Album Review: Raspberry Field – Sweet & Bitter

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Release: January 18, 2013
Producer/Distributor: Kingpin Entertainment
Genre: Pop, modern rock
Reviewer Rating:

Two of the albums that I’ve been listening to lately are Lalasweet‘s Bittersweet (2011) and BeSweet‘s Bitter Sweet (2012). So when an album titled Sweet & Bitter lands on my lap on top of that, I’m pretty sure that’s acceptable grounds for semantic satiation. (Just read that sentence a few times. It’ll happen.) Raspberry Field‘s first full-length album does make appropriate use of that title, though. The sweet is here, along with the bitter, and yet it’s not quite “bittersweet” – it actually is “sweet and bitter”.

Let’s start with the sweet. Vocalist and now-lone member Soy (she’s a former T.T.Ma member; goodness, does anyone even remember that group?) possesses the type of lithe, soft voice that should be familiar to indie fans nowadays. Her repertoire in Sweet & Bitter is relatively limited, never straying outside the boundaries of easy-listening, but the tracks themselves are consistently polished; the co-production of Cho Kyu-chan (who is also Soy’s brother-in-law) does wonders for that.

Breezy duet Can You is an early example of these strengths. Soy recruits the help of Ellegarden‘s and The Hiatus‘s Hosomi Takeshi in a sugary but balanced ballad that transitions into a passionate modern-rock number atop driving guitars. It’s Soy’s finest self-composed work – the strong melody sustains focus despite the length and allows the sublime lyrics to be paced patiently. The sunny warmth of lead single 처음 만난 자유 (Freedom for the First Time) and the 있잖아, (So Hey,) remake are other moments of the album at its sweetest.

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There’s also a fair amount of the bitter. The last third of the album is composed of odes and reminiscences that retain the soft edges of the lighthearted opening but introduce varying degrees of heartbreak and solitude. The remake of She Was Right reprises the original’s broken and reversed apology; Away From You opens up space for the rhythm guitar and ambient backing to diffuse outward as Soy questions the freedom of parting. Beautiful Collision is more subtle, arranged by eAeon in his trademark spliced-and-synthetic instrumentation.

Yet, as I said, the album is not “bittersweet”. In that word, the dominant taste is “sweet” but the focus is on the “bitter”. It’s defined as a happy thing that’s “tinged by sadness”. If the majority of the album was like My J Boy – a recounting of blindingly bright love that is, in the end, revealed to be viewed through the lens of time – bittersweet would be an appropriate adjective for it. But Raspberry Field’s approach is more balanced, often just keeping the two ingredients in separate tracks. I don’t know if this was the artist’s intention, and I won’t say that this is necessarily a better approach than the “bittersweet” approach, but this is why I think the title is appropriate.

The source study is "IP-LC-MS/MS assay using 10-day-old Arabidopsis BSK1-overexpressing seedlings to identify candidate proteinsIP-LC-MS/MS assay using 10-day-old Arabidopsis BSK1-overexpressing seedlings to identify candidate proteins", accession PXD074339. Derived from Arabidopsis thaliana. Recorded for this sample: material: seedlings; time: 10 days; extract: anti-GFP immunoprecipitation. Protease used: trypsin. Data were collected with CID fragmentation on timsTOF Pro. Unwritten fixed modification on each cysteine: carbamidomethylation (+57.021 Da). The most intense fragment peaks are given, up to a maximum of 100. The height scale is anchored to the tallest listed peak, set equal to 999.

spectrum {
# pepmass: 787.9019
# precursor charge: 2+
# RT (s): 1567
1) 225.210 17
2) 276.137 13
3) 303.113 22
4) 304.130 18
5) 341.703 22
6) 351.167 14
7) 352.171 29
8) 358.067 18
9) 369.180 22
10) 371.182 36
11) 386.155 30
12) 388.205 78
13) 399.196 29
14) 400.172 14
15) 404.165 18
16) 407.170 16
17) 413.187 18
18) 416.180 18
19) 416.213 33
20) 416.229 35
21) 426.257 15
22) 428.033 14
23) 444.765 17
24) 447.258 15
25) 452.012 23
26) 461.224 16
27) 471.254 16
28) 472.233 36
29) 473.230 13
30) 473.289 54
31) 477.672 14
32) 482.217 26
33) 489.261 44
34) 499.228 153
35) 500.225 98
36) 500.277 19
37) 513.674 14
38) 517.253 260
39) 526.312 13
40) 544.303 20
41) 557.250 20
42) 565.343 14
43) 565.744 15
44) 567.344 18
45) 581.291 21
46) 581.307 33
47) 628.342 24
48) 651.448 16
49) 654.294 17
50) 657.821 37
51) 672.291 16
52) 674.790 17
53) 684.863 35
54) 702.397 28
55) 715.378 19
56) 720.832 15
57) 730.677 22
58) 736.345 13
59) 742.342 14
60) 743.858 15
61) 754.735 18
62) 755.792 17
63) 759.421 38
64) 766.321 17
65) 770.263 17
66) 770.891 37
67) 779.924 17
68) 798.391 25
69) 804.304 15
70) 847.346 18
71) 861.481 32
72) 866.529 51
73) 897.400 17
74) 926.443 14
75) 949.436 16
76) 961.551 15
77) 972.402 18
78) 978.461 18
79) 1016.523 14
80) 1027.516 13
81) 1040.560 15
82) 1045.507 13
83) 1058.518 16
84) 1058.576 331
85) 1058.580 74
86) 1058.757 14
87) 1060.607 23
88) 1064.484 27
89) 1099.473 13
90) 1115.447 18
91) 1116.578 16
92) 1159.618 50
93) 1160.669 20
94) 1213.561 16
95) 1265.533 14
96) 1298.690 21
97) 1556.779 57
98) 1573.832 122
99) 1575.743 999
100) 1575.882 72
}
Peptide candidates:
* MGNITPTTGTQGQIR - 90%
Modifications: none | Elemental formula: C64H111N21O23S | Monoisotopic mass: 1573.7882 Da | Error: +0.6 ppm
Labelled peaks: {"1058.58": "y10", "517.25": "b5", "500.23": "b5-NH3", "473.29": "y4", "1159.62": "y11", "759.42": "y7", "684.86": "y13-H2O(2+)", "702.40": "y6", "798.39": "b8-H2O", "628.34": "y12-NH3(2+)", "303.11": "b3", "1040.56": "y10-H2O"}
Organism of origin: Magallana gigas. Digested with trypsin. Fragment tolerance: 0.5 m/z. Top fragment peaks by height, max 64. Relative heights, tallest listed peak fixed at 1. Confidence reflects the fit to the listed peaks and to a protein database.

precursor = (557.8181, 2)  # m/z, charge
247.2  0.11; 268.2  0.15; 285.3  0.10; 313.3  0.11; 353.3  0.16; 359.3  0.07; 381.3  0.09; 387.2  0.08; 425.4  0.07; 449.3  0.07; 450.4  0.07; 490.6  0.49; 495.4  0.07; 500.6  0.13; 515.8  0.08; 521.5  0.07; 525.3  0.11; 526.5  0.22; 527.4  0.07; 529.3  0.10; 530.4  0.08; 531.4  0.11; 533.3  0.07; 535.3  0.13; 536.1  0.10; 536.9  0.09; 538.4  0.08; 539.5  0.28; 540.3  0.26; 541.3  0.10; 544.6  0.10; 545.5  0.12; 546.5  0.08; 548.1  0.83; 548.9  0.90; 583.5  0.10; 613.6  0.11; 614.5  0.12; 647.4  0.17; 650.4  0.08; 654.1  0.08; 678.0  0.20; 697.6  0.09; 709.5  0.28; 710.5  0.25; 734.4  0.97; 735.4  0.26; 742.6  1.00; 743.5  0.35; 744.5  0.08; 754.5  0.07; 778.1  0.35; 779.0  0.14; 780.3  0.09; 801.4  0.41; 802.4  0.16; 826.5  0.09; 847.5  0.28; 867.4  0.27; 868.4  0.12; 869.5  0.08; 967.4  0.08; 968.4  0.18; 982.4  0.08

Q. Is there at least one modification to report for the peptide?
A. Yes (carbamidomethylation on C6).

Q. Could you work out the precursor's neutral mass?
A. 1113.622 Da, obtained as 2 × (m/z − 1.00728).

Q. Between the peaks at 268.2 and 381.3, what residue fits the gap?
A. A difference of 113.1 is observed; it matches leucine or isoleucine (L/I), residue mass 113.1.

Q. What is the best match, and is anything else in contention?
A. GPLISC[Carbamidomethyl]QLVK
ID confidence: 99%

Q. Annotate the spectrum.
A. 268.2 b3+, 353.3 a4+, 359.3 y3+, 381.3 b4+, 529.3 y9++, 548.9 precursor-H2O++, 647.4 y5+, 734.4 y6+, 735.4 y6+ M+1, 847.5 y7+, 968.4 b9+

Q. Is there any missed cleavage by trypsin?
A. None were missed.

The theme is developed nicely and there are a couple memorable tracks; so far, so good. One issue that I should note is that the album is much too reliant on the same device. Can You, Lullaby, She Was Right, Away From You, and to a lesser extent 149 all make use of a dramatic transition before the final chorus (or set of choruses) that increases complexity and volume compared to the rest of the track and usually involves a repeated refrain and atmospheric guitar. It’s an effective and popular technique (Nell could probably make a couple albums out of just these types of songs) but this is too much. The power that such endings radiate need to be digested over time even after the song is over, but Sweet & Bitter stacks several of these back-to-back. It becomes a sustained and tiring climax.

For that reason, Sweet & Bitter is best in chunks. The five high-impact tracks above are more than enjoyable when on their own. All other issues with this album – Soy’s limited vocal performances, repetitive lyrical themes, and so on – become less problematic. Raspberry Field hasn’t produced a particularly great contribution or profundity, but if you like a collection of polished, well-written, and sentimental singles, you could certainly do worse than this one.

Tracklist (recommended tracks in bold)

1. Sweet & Bitter
2. 처음 만난 자유 (Freedom for the First Time)
3. Can You – Featuring Hosomi Takeshi
4. Lullaby
5. My J Boy
6. 있잖아, (So Hey,) (‘Without Him’ version)
7. 토요일 오후에 (On a Saturday Afternoon) (Mars version)
8. 149
9. She Was Right (Liverpool version)
10. Away From You
11. Beautiful Collision
12. Can You (Korean Version) – Featuring Cho Kyu-chan

Note: The views and opinions expressed in this article are solely of the reviewer and not of hellokpop as a whole.

Agree or disagree? Or have a recent release that you’d like to see reviewed? Let us know with your comments below! Requested albums will be considered each week and may be selected to be reviewed in the subsequent week.

Sources: Photo – Daum Music; Videos – MACAROONCOMPANY on YouTube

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